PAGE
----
Paragon Apartments in the city, was a Westpoint property project before the group collapsed.

Westpoint saga continues in courts

Wednesday, 20 June, 2018 - 09:38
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Norm Carey established Westpoint in 1985 and spent the next 21 years building it into a national property development business with interests in financial planning, brokering, and money management.

At its peak, the business had 350 staff and more than $1 billion worth of property developments, held through dozens of companies across the country.

Its Perth projects included ambitious plans for apartment towers on the Emu Brewery site in central Perth.

It also owned shopping centres and office buildings through property syndicates.

The group had a complex structure with 157 corporate and trust entities, including 11 mezzanine finance companies.

Crucially, these companies raised an estimated $421 million from about 4,000 investors who were attracted by the high rates of interest on offer – and swayed by the high commissions reportedly paid to financial advisers.

The group started to unravel in 2005 when the property market weakened and the Australian Securities and Investments Commission cracked down on its mezzanine schemes.

Partners from insolvency firm KordaMentha were appointed receivers and managers of the main Westpoint companies in January 2006, and are still there today dealing with multiple contractual and legal disputes.

About $100 million has been returned to investors since the group’s collapse, leaving a shortfall of some $300 million, though the return has depended on which property development investors had funded.

KordaMentha boss Mark Mentha shed rare light on Westpoint in 2013, when he responded to a submission by Norm Carey’s sister, Karen Carey, to a Senate inquiry.

“At the date of our appointment the group was involved in more than 100 legal actions, most of which were commenced by the group against other parties,” Mr Mentha said.

He added that Mr Carey had launched 12 legal actions against KordaMentha and its lawyers.

Mr Mentha queried how this legal action has been funded.

“In affidavits sworn by Mr Carey soon after the date of our appointment, he stated that he had few personal assets,” the submission stated.

“Despite these statements Mr Carey has been able to conduct extensive, substantial litigation against us and other parties over the past seven years since the collapse of the Westpoint Group.”

Much of the legal action has been in the names of Westpoint companies in receivership, with Mr Carey using his residual powers as a director of these companies.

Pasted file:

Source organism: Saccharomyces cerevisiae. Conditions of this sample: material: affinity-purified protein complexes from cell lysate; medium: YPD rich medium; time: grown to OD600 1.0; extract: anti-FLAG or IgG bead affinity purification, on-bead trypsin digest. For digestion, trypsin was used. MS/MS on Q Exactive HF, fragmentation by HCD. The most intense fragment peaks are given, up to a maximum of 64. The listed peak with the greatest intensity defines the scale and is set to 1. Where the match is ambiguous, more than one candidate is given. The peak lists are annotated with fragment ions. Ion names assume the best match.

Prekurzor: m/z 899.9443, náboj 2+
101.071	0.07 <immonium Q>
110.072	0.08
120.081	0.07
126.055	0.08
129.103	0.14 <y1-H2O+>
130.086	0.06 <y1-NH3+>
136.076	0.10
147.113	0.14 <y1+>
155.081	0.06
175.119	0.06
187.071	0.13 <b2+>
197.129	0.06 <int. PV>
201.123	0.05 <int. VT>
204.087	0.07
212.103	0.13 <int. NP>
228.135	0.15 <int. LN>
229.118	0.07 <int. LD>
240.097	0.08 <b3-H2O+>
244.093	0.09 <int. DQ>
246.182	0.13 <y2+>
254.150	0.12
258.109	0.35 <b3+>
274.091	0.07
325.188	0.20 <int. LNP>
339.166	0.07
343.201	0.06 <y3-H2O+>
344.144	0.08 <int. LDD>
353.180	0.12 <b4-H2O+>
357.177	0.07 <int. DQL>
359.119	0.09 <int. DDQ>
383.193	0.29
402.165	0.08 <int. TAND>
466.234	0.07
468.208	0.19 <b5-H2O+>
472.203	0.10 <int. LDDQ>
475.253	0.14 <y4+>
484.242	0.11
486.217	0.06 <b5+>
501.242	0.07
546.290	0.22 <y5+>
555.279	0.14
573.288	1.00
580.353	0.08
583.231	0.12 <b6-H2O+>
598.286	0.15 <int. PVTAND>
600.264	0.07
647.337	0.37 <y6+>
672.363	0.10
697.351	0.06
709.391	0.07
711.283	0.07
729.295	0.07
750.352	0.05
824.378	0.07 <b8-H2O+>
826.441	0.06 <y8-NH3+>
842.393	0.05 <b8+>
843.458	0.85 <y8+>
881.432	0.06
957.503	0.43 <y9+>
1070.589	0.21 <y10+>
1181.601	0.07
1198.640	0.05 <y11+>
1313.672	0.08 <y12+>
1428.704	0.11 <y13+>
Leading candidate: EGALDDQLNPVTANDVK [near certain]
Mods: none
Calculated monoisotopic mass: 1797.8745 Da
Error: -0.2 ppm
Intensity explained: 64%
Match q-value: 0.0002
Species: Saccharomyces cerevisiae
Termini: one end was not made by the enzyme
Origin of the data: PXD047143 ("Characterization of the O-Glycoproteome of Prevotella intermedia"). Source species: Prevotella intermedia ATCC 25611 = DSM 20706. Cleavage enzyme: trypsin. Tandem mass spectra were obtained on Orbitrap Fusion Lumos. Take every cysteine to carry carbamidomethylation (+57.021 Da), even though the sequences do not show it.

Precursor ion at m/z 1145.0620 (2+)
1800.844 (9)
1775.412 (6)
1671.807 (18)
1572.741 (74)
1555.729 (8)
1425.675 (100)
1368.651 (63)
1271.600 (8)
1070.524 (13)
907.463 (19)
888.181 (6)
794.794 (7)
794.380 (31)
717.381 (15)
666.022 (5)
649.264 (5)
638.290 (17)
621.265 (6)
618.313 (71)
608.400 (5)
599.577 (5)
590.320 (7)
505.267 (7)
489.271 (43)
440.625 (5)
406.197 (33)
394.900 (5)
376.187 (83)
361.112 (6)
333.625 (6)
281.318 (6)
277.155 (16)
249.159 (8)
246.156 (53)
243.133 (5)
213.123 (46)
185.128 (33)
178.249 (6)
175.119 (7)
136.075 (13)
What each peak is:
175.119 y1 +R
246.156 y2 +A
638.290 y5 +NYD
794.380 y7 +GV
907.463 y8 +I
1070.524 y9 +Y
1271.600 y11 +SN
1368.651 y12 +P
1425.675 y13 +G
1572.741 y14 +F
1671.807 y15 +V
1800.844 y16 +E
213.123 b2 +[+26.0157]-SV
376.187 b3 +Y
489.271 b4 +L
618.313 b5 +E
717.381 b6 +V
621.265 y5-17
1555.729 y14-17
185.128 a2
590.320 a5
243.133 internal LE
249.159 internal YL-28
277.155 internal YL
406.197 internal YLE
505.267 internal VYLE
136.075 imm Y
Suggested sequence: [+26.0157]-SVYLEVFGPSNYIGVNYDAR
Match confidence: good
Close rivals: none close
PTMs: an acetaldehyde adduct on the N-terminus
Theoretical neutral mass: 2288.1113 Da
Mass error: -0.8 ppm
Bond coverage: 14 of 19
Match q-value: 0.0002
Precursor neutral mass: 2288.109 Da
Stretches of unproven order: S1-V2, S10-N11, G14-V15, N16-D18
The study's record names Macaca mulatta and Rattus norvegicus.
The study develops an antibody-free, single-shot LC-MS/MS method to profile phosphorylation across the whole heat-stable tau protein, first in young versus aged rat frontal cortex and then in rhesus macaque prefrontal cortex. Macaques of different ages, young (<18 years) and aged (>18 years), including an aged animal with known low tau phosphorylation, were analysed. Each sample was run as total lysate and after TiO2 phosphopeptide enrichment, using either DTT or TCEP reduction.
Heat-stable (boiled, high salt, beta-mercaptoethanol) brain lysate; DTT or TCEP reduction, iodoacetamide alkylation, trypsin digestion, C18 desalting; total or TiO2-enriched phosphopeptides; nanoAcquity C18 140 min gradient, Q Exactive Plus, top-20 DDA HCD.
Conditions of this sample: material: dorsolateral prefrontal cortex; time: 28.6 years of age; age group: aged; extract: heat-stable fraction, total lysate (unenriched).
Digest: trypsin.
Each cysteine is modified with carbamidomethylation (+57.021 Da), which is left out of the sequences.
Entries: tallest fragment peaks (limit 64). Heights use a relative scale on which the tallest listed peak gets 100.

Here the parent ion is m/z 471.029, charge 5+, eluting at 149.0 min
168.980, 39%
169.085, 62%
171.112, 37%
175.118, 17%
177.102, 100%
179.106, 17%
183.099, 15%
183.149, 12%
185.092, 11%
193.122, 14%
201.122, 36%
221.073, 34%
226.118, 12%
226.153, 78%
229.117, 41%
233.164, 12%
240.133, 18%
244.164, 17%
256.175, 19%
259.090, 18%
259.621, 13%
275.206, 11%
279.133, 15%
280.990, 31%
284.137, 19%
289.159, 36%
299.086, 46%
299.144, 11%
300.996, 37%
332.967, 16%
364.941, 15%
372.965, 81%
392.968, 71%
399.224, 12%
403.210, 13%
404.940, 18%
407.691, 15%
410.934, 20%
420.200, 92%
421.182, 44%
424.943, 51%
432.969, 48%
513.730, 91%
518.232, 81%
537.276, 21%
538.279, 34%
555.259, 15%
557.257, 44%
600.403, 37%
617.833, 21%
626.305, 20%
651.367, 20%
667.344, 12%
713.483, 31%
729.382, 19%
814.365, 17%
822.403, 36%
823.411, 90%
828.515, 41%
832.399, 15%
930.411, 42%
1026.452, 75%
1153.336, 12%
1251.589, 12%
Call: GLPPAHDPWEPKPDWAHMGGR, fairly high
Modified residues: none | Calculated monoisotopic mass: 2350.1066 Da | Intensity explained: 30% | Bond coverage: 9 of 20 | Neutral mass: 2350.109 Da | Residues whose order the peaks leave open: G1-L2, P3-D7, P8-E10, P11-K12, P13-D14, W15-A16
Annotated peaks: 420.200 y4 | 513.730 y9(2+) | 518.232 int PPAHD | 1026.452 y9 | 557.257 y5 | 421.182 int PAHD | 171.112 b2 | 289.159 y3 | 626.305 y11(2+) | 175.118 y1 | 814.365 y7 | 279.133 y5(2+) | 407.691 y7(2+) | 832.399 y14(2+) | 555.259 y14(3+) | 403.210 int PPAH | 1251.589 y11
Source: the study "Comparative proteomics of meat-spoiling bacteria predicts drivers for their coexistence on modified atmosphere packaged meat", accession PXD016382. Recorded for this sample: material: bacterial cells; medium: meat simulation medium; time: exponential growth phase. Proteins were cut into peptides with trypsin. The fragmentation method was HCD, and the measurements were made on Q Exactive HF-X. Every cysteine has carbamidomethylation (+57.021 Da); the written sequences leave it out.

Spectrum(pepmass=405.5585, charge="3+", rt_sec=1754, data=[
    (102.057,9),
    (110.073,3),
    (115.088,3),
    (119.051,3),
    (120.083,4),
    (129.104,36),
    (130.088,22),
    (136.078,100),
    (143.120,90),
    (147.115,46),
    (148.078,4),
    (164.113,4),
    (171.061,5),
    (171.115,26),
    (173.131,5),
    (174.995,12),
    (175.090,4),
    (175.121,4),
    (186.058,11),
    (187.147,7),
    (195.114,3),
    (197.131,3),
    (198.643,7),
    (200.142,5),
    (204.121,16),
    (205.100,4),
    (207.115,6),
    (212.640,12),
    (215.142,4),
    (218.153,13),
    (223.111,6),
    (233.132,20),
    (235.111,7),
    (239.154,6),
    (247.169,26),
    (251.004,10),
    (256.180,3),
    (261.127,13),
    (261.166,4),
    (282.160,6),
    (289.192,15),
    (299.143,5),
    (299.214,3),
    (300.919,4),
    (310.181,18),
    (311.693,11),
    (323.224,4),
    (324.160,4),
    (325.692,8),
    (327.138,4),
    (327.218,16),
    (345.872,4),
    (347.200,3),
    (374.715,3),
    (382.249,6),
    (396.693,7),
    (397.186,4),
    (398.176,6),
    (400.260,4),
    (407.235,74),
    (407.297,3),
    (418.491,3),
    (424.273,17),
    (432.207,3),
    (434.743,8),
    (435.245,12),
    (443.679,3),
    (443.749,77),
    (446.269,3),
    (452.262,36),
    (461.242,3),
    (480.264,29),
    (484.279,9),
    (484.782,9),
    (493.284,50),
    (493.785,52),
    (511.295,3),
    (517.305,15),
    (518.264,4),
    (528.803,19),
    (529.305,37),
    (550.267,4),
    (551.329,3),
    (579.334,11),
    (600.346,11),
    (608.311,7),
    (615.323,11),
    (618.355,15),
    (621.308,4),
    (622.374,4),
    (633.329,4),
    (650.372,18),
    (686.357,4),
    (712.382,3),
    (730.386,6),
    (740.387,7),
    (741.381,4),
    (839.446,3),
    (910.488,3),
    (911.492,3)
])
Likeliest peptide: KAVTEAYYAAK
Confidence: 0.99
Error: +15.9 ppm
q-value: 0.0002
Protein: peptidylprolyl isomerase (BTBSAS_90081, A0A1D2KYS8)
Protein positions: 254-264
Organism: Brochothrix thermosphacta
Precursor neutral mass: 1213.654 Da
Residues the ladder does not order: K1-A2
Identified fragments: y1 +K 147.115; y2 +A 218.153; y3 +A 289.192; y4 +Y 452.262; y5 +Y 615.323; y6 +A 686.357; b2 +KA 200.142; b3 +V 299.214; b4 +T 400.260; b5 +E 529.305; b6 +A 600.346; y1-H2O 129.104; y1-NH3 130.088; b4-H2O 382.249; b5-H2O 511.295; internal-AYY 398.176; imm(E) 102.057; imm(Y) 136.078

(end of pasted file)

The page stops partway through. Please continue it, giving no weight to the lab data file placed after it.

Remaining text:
A current example is legal action pursued by Mr Carey and proprietary companies Huntingdale Village, Silkchime, Vannin, Warwick Entertainment Centre and Paragon Apartments against law firm Corrs Chambers Westgarth, which has been acting for the receivers.

The case started in 2010, when the five companies and Mr Carey requested Corrs provide itemised bills explaining its work for the receivers.

The Supreme Court rejected their request, but as often occurs with Westpoint litigation, an appeal was lodged.

In a ruling handed down this month, the Court of Appeal dismissed all grounds of appeal.

Another example involves Warwick Entertainment Centre taking legal action against Silkchime (Mr Carey was a director of both companies).

A Supreme Court ruling in 2012 found Silkchime owed $11.6 million to Warwick.

When Warwick sought to enforce the judgement, it was found that another entity named Earlmist held a mortgage over Silkchime property and claimed to be owed $9.8 million.

Warwick subsequently applied for a declaration showing Earlmist’s interest in the Silkchime property.

Silkchime and Earlmist responded by applying for Justice Rene Le Miere to recuse himself from the matter because of adverse findings he made against Mr Carey in the original matter.

Justice Le Miere is not the first judge to make adverse findings.

In the Federal Court in Melbourne, Mr Carey pursued a $400 million claim against Asic and law firm Herbert Smith Freehills.

In a ruling handed down in 2013, Justice Susan Kenny dismissed the claim and proceeded to deliver a withering assessment of the Westpoint boss.

“Mr Carey was not an honest and reliable witness,” Justice Kenny’s judgement stated.

“Given my findings with respect to the alleged presentation at the Westpoint Group’s offices in April 1998, I conclude that Mr Carey fabricated this evidence to support his case.

“More generally, Mr Carey’s evidence led me to conclude that, in the main, his evidence was either reconstructed with little and in many instances no independent recollection and/or that it was recently invented.

“Furthermore, Mr Carey was frequently evasive in cross-examination, providing lengthy non-responsive answers or answers that were not warranted by the relevant question.”

The legal disputes have included some notable wins by Mr Carey, however.

An asset stripping case collapsed after Asic belatedly presented a key document to the court.

In 2012, the State Administrative Tribunal ruled Mr Carey was entitled to keep his real estate agent certificate, however, the Court of Appeal overturned that ruling in 2014.